Th.B. 27 1955-63

BroadieMan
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Re: Domestic Maids

Post by BroadieMan » Mon Feb 24, 2014 7:36 pm

Yeah, there's still cleaners in all the houses, but they aren't uniformed. And they didn't do any of the fancy stuff like clean our coats or anything. But still, they make things all nice and shiny, even if us students had to do various trades in the evening to clean up again after they'd left, because we'd messed everything up again. Also, there's a few guys that come in and take all the washing down to the laundry for cleaning. They drive around in a stupid little milk float, for some reason. :P You can always hear it coming... :D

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Re: Domestic Maids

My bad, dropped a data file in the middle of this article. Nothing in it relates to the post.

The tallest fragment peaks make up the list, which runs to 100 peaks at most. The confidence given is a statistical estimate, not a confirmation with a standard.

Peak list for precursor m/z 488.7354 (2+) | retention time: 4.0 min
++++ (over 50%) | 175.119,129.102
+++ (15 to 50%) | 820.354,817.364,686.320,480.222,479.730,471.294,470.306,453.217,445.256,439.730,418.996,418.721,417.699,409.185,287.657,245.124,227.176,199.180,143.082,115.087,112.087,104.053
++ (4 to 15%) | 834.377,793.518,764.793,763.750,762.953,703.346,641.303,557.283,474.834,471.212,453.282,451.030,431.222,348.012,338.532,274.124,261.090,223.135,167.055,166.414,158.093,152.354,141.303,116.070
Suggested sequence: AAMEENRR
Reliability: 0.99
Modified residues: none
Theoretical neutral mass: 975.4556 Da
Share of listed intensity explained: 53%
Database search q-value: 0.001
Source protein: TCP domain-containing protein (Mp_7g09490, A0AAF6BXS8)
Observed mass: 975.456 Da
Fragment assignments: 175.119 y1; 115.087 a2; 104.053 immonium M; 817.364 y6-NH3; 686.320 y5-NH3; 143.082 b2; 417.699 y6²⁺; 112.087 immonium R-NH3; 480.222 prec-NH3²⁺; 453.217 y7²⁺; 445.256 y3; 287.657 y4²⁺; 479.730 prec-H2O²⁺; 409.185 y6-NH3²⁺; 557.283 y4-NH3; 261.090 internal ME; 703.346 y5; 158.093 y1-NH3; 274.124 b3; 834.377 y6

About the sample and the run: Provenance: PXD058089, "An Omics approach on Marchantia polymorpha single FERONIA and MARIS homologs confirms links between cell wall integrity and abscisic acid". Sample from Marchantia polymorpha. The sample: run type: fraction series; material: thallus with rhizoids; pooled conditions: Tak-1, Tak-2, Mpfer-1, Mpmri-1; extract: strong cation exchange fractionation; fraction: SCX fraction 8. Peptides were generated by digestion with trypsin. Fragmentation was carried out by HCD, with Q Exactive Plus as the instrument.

Post by Angela Pratt » Sat Mar 01, 2014 7:37 pm

Interesting. Not like Hertford when we all had allocated ward(house)work to do each day....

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Re: Domestic Maids

Post by michael scuffil » Sun Mar 02, 2014 3:37 pm

So did we, actually, Angela. House trades covered a wide gamut of activities, from sweeping the dayroom floor to carrying coal to the matron's and housemasters' rooms. Then there was 'rolls' -- collecting the rolls of clean linen from the matron (the housemaids had assembled them) and putting them at the ends of the beds. There were also various trades associated with the logistics of the daily milk allocation.
Th.B. 27 1955-63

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Re: Domestic Maids

Post by sejintenej » Mon Mar 03, 2014 10:25 am

michael scuffil wrote:So did we, actually, Angela. House trades covered a wide gamut of activities, from sweeping the dayroom floor to carrying coal to the matron's and housemasters' rooms. Then there was 'rolls' -- collecting the rolls of clean linen from the matron (the housemaids had assembled them) and putting them at the ends of the beds. There were also various trades associated with the logistics of the daily milk allocation.